Friday, August 11, 2006

Bristol in Two Days: Part One


In this article I will give you a visual guide to Bristol, illustrated by some of the photos I took. Bristol is well worth a weekend, especially if you are in any way interested in Victorian engineering. This being the 200th anniversary of Isambard Kingdom Brunel's birth, there are special events laid on, though none happened to coincide with our visit.


Our flight, via Ryanair, the cheapo airline everyone loves to hate, was uneventful. Cutting corners wherever they can, Ryanair have a brand new policy which charges you for every piece of luggage you check in. Your carry-on is still limited to a single item of under 10kg in weight, so unless you are a very light traveler indeed you should expect to pay extra.

It is impossible to parody this company. If someone jokes that next month passengers will be expected to share driving duties, then sure enough flying lessons become an optional part of the ticket price.

Bristol airport is a small place. Grabbing a coach gets you to either the train station (20 minutes) or the bus depot. Which is better for you depends of course on where you are staying. The ride into town offers a mostly occluded view of the city from an elevated vantage point, viewed from the south. What you can see of the streets themselves is hardly promising. We tried to be kind and ended up describing the cityscape as "motley".

At the Temple Meads train station is the British Empire & Commonwealth Museum [map], which we skipped in favour of lunch. It was about a 15 minute walk to our hotel, the Premier Travel Inn located on the spectacularly Welsh sounding Llandoger Trow [map]. The location couldn't be better: right in the old city with a view of the river. For a discount hotel the rooms were great and service friendly -- nothing to complain about for £59 a night (double room).


Anyway, back to lunch. Starved we were and went to the first place we saw. Pictured here later in the evening, Obento proved to be one of the highlights of the stay. My partner is a new convert to Japanese food, so in order to experience the range of the kitchen we decided on their most extensive set meal. After some edamame (warm soybeans one pops out of the pod directly to the mouth) and miso soup we received a generous portion of sashimi: four thick slices each of maguro (tuna) and sake (salmon). I was glad to see the restaurant stuck with what they could get fresh, even if this meant a fairly standard assortment of fish.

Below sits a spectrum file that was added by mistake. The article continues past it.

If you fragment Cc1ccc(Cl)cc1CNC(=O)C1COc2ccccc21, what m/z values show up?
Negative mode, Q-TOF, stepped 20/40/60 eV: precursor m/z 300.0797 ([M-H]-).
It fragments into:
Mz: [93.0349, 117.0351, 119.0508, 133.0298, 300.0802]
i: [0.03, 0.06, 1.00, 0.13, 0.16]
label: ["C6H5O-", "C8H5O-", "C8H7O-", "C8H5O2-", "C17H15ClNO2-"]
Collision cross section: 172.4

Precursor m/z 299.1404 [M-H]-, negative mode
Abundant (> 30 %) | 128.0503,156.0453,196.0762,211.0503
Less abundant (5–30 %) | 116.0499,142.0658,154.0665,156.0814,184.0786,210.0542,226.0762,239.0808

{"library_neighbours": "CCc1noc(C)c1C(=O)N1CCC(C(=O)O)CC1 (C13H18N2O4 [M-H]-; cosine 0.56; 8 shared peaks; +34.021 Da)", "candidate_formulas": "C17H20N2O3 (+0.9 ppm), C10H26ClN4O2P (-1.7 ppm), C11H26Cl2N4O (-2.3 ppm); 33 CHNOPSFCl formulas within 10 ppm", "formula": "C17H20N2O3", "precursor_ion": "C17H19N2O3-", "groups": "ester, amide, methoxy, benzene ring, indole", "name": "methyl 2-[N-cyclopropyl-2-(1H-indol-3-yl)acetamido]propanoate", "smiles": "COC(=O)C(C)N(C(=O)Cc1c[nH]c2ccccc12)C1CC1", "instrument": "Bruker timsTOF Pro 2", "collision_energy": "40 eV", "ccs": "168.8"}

Then arrived a selection of ebi and vegetable tempura, followed by gyoza (fried dumplings) and then tonkatsu (pork cutlet), each with their own distinctive sauce of course. Each was a full-sized serving, deliciously prepared and presented.

By this time we were feeling more than a little full. But the meal was not over yet. Yakinasu (grilled aubergine) made its way over to us, piled high on the plate and topped with dancing bonito flakes. A full serving of yaki-udon joined the steaming table and, finally, a steak in a sticky teriyaki sauce. This was the only mis-step, as the meat was cooked completely through instead of being rare inside as is customary. Perhaps this was in deference to local preferences, but I would have rather been asked.

I was also surprised to see that green tea was not freely included with all meals, though our set dinner had it indicated. I find it unwelcoming not to have tea on tap throughout the whole meal.

This feast defeated us entirely, and we were forced to take home two of the dishes for breakfast. I heartily recommend Obento to anyone wanting value for money, though I recommend you invite a third person to your dinner for two!

For more on Japanese food, you will want to visit The Tokyo Food Page, one of my favourite sites.

While I am talking food, I should mention that we were discouraged that on several occasions we missed kitchens entirely. One pub stopped serving at 3pm on a Sunday afternoon, an almost incomprehensible move. On other nights menus stopped being available at about 8pm, which I would consider to be early. On another day we showed up at one of the city's best Indian restaurants for lunch, only to be told they would not be opening. Strange practices indeed!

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